The MR multitasking approach creates what they call 6D images of a beating heart and blood flow with diagnostic accuracy and enhanced patient comfort.
Currently, patients undergoing cardiac MRI scans are asked to hold their breath while images are being acquired. The process is particularly troublesome and unreliable for patients with irregular heartbeats or breathing problems.
"It is challenging to obtain good cardiac magnetic resonance images because the heart is beating incessantly, and the patient is breathing, so the motion makes the test vulnerable to errors," said Dr. Shlomo Melmed, dean of the Cedars-Sinai medical faculty, in a statement from Cedars-Sinai Medical Center. "By novel approaches to this longstanding problem, this research team has found a unique solution to improve cardiac care for patients around the world for years to come."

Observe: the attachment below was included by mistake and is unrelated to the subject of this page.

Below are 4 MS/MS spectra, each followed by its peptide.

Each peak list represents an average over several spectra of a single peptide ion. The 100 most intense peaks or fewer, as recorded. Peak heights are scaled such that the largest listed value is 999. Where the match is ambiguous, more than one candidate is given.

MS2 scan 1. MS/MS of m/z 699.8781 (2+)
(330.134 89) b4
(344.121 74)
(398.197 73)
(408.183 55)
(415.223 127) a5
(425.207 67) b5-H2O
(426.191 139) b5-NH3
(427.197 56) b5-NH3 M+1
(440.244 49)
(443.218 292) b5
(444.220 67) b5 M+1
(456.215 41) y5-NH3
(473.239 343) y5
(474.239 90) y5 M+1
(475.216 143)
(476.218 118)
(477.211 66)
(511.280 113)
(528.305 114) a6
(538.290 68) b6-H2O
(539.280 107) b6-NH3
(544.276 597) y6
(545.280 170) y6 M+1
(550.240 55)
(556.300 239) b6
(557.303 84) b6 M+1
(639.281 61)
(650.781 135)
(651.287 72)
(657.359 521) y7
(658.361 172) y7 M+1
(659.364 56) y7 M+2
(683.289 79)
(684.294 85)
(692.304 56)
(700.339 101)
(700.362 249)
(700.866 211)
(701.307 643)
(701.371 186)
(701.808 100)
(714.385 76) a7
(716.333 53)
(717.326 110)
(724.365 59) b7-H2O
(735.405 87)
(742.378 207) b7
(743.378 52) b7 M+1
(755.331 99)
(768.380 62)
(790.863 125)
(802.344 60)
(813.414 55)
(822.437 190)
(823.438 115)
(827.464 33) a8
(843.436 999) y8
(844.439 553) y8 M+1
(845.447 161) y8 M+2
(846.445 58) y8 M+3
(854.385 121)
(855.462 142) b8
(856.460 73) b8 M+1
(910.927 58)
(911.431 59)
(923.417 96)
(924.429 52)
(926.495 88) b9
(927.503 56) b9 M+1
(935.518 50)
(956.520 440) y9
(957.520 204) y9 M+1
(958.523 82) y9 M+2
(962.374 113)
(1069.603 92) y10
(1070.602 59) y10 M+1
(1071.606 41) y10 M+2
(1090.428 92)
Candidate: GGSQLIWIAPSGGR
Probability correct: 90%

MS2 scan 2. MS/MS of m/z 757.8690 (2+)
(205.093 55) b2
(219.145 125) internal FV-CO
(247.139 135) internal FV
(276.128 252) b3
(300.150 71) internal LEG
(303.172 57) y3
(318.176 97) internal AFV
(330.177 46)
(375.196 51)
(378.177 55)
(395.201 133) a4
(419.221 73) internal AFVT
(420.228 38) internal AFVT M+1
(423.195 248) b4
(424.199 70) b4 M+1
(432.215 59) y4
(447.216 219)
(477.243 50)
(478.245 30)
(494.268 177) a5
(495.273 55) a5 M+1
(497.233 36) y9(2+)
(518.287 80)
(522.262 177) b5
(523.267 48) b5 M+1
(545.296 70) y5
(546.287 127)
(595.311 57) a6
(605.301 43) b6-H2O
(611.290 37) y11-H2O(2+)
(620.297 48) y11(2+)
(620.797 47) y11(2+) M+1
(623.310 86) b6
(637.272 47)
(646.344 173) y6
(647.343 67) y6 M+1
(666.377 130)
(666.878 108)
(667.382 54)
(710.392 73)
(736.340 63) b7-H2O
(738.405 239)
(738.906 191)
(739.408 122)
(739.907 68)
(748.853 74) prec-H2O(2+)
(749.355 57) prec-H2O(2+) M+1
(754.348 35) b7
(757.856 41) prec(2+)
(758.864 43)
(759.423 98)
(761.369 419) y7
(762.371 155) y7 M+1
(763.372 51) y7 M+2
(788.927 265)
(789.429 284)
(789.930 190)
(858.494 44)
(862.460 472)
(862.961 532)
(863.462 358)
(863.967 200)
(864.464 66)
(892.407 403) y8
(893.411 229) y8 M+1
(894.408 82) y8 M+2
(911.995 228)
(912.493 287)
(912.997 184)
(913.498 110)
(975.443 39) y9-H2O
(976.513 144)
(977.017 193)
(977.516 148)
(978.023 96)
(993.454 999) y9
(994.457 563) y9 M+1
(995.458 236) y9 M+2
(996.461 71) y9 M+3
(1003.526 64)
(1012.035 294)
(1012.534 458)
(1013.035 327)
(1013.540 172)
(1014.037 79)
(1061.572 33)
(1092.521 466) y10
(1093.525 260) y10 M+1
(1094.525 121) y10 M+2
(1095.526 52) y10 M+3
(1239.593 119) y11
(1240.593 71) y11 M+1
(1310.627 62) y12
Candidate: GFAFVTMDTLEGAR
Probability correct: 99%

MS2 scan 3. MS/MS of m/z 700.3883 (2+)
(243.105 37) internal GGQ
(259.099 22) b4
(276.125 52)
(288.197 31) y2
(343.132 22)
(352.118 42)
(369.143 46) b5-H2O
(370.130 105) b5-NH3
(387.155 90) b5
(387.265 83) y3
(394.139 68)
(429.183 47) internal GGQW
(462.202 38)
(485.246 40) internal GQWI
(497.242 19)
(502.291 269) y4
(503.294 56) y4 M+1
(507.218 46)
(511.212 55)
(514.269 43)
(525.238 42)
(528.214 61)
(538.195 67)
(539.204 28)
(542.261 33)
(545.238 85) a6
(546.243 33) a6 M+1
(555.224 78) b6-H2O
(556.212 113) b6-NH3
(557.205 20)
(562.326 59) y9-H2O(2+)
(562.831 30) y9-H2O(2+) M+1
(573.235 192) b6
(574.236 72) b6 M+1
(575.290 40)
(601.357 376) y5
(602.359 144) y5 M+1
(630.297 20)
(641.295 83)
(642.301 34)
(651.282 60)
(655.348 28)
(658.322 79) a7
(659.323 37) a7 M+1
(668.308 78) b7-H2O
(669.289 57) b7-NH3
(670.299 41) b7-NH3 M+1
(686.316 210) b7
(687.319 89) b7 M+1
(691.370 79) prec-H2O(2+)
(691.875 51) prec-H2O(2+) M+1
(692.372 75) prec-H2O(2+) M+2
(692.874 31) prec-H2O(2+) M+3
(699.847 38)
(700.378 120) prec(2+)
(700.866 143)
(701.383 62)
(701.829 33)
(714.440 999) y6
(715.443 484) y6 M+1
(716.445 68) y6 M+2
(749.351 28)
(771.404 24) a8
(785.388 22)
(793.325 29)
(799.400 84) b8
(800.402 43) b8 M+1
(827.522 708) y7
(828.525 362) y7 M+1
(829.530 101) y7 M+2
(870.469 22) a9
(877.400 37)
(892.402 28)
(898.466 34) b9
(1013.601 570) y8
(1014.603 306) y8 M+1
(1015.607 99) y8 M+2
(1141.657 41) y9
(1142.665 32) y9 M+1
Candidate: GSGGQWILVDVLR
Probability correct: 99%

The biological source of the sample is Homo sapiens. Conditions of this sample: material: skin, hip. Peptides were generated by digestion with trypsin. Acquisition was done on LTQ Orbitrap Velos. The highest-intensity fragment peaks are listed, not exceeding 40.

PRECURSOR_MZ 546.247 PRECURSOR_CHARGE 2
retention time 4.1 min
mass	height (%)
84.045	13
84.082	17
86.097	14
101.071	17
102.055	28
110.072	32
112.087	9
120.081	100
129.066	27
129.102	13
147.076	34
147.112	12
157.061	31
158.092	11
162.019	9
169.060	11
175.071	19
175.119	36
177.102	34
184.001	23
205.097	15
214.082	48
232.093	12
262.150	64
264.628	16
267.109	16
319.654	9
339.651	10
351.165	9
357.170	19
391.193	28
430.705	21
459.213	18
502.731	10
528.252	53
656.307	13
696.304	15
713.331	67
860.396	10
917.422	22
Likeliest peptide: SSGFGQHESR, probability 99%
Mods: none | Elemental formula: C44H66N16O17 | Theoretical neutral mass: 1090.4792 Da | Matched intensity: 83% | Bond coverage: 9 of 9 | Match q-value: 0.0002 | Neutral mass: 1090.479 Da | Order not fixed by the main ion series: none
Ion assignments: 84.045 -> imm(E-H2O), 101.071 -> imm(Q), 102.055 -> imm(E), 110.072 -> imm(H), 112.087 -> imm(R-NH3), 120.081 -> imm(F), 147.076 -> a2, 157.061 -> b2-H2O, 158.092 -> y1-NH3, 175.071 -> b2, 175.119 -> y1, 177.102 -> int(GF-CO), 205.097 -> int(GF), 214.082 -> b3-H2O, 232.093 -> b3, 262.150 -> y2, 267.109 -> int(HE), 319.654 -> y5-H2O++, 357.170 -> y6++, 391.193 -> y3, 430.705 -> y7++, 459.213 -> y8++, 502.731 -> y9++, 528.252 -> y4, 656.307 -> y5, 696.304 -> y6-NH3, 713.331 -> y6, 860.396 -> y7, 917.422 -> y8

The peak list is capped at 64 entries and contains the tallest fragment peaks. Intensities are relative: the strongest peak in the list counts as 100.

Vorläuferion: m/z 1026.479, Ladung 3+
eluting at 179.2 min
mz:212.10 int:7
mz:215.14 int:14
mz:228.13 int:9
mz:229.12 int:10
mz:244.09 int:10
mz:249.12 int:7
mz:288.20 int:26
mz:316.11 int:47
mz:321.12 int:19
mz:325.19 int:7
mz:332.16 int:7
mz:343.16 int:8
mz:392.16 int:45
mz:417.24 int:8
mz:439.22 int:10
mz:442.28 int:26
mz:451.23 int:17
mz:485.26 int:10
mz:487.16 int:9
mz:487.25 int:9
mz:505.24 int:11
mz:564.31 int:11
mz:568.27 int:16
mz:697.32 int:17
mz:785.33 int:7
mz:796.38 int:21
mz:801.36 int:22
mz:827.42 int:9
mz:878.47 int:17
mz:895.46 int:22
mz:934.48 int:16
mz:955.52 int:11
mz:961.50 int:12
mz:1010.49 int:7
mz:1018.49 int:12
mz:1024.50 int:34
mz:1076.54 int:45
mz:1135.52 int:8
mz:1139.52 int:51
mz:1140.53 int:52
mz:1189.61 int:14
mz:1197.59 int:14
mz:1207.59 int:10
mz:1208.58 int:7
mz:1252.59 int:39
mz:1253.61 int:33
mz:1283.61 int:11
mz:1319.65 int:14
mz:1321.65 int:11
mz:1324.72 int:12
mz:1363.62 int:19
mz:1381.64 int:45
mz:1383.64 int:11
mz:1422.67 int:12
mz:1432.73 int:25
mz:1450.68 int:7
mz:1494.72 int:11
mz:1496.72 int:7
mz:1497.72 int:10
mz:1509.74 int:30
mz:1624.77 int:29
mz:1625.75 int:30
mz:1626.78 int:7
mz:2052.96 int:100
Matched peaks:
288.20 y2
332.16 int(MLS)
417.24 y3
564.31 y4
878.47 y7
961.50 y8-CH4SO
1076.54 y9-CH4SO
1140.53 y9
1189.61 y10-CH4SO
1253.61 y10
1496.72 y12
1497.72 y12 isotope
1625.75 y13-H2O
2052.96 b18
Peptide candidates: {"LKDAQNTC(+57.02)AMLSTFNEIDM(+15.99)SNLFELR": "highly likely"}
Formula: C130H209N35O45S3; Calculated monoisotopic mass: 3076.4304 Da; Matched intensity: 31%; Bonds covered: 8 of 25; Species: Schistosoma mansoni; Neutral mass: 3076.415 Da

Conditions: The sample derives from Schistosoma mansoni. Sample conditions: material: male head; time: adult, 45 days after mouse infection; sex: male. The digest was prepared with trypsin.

The researchers tested the MR multitasking technique on 10 healthy volunteers and 10 cardiac patients, continuously acquiring image data with no breath-holds. They then separated overlapping sources of motion into multiple time dimensions after the scan was completed.
MR multitasking was found to be accurate and more comfortable for patients, said Debiao Li, PhD, the study's senior author. In addition, the investigators were able to complete three cardiac MRI tests in as little as 90 seconds.
"Now we collect all the data throughout the entire test and sort it afterwards," Li said. "We get full control after the test, as opposed to trying to control the body's natural movement during imaging."
By incorporating motion and time into the MR multitasking process, the researchers are able to create images with six dimensions.
"Our videos are 6D because we can play them back four different ways," said lead author Anthony Christodoulou, PhD, a research scientist at Cedars-Sinai. "We can playback cardiac motion, respiratory motion, and two different tissue processes that reveal cardiac health."
MR multitasking is currently being used at several medical centers in the U.S. and China. The group hopes to expand the technique's use to other diseases.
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